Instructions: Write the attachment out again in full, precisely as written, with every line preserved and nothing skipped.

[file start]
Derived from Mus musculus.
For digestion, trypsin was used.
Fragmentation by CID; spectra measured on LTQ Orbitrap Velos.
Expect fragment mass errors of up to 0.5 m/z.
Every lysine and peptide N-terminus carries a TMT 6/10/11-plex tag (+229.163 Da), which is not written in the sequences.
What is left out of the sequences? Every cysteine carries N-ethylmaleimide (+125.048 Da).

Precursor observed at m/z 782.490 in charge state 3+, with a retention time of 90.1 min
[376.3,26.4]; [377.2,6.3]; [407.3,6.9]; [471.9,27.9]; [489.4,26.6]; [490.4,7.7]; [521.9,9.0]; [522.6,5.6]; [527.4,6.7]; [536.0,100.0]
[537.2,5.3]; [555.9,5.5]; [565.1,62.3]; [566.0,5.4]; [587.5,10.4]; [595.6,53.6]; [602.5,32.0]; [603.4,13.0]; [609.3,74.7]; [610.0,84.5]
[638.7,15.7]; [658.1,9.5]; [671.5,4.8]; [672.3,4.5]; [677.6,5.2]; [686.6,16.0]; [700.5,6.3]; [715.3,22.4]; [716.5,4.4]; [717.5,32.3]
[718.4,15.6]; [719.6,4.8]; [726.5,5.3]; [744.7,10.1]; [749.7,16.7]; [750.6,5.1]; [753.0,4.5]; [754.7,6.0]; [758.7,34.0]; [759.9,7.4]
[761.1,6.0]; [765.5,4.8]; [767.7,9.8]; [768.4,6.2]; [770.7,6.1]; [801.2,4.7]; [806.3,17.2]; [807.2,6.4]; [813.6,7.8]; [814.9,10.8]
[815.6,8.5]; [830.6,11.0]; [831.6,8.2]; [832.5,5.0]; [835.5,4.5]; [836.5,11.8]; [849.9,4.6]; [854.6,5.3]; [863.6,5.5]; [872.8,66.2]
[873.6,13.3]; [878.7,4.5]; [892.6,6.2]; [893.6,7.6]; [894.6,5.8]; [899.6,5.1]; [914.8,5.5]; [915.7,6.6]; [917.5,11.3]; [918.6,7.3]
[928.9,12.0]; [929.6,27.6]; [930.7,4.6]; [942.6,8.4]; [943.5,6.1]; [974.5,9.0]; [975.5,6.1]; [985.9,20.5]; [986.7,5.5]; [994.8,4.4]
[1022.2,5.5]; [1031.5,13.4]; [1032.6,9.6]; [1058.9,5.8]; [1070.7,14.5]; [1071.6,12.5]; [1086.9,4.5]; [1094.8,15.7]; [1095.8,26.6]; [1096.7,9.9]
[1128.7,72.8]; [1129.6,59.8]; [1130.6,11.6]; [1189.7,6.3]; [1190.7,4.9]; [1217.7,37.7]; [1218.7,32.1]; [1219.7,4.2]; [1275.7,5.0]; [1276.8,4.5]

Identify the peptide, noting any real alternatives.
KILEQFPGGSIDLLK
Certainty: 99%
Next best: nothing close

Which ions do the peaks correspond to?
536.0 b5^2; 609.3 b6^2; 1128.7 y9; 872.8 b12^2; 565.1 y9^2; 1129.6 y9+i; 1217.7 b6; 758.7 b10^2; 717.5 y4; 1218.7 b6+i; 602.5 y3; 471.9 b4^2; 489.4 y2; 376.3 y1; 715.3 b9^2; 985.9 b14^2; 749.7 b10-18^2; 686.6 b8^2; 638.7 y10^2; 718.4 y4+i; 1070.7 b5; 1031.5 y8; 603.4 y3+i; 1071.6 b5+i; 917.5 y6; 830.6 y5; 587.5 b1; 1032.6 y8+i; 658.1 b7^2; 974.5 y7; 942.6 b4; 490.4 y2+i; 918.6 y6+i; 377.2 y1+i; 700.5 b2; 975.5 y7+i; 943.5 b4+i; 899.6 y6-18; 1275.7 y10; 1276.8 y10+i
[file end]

Derived from Mus musculus.
For digestion, trypsin was used.
Fragmentation by CID; spectra measured on LTQ Orbitrap Velos.
Expect fragment mass errors of up to 0.5 m/z.
Every lysine and peptide N-terminus carries a TMT 6/10/11-plex tag (+229.163 Da), which is not written in the sequences.
What is left out of the sequences? Every cysteine carries N-ethylmaleimide (+125.048 Da).

Precursor observed at m/z 782.490 in charge state 3+, with a retention time of 90.1 min
[376.3,26.4]; [377.2,6.3]; [407.3,6.9]; [471.9,27.9]; [489.4,26.6]; [490.4,7.7]; [521.9,9.0]; [522.6,5.6]; [527.4,6.7]; [536.0,100.0]
[537.2,5.3]; [555.9,5.5]; [565.1,62.3]; [566.0,5.4]; [587.5,10.4]; [595.6,53.6]; [602.5,32.0]; [603.4,13.0]; [609.3,74.7]; [610.0,84.5]
[638.7,15.7]; [658.1,9.5]; [671.5,4.8]; [672.3,4.5]; [677.6,5.2]; [686.6,16.0]; [700.5,6.3]; [715.3,22.4]; [716.5,4.4]; [717.5,32.3]
[718.4,15.6]; [719.6,4.8]; [726.5,5.3]; [744.7,10.1]; [749.7,16.7]; [750.6,5.1]; [753.0,4.5]; [754.7,6.0]; [758.7,34.0]; [759.9,7.4]
[761.1,6.0]; [765.5,4.8]; [767.7,9.8]; [768.4,6.2]; [770.7,6.1]; [801.2,4.7]; [806.3,17.2]; [807.2,6.4]; [813.6,7.8]; [814.9,10.8]
[815.6,8.5]; [830.6,11.0]; [831.6,8.2]; [832.5,5.0]; [835.5,4.5]; [836.5,11.8]; [849.9,4.6]; [854.6,5.3]; [863.6,5.5]; [872.8,66.2]
[873.6,13.3]; [878.7,4.5]; [892.6,6.2]; [893.6,7.6]; [894.6,5.8]; [899.6,5.1]; [914.8,5.5]; [915.7,6.6]; [917.5,11.3]; [918.6,7.3]
[928.9,12.0]; [929.6,27.6]; [930.7,4.6]; [942.6,8.4]; [943.5,6.1]; [974.5,9.0]; [975.5,6.1]; [985.9,20.5]; [986.7,5.5]; [994.8,4.4]
[1022.2,5.5]; [1031.5,13.4]; [1032.6,9.6]; [1058.9,5.8]; [1070.7,14.5]; [1071.6,12.5]; [1086.9,4.5]; [1094.8,15.7]; [1095.8,26.6]; [1096.7,9.9]
[1128.7,72.8]; [1129.6,59.8]; [1130.6,11.6]; [1189.7,6.3]; [1190.7,4.9]; [1217.7,37.7]; [1218.7,32.1]; [1219.7,4.2]; [1275.7,5.0]; [1276.8,4.5]

Identify the peptide, noting any real alternatives.
KILEQFPGGSIDLLK
Certainty: 99%
Next best: nothing close

Which ions do the peaks correspond to?
536.0 b5^2; 609.3 b6^2; 1128.7 y9; 872.8 b12^2; 565.1 y9^2; 1129.6 y9+i; 1217.7 b6; 758.7 b10^2; 717.5 y4; 1218.7 b6+i; 602.5 y3; 471.9 b4^2; 489.4 y2; 376.3 y1; 715.3 b9^2; 985.9 b14^2; 749.7 b10-18^2; 686.6 b8^2; 638.7 y10^2; 718.4 y4+i; 1070.7 b5; 1031.5 y8; 603.4 y3+i; 1071.6 b5+i; 917.5 y6; 830.6 y5; 587.5 b1; 1032.6 y8+i; 658.1 b7^2; 974.5 y7; 942.6 b4; 490.4 y2+i; 918.6 y6+i; 377.2 y1+i; 700.5 b2; 975.5 y7+i; 943.5 b4+i; 899.6 y6-18; 1275.7 y10; 1276.8 y10+i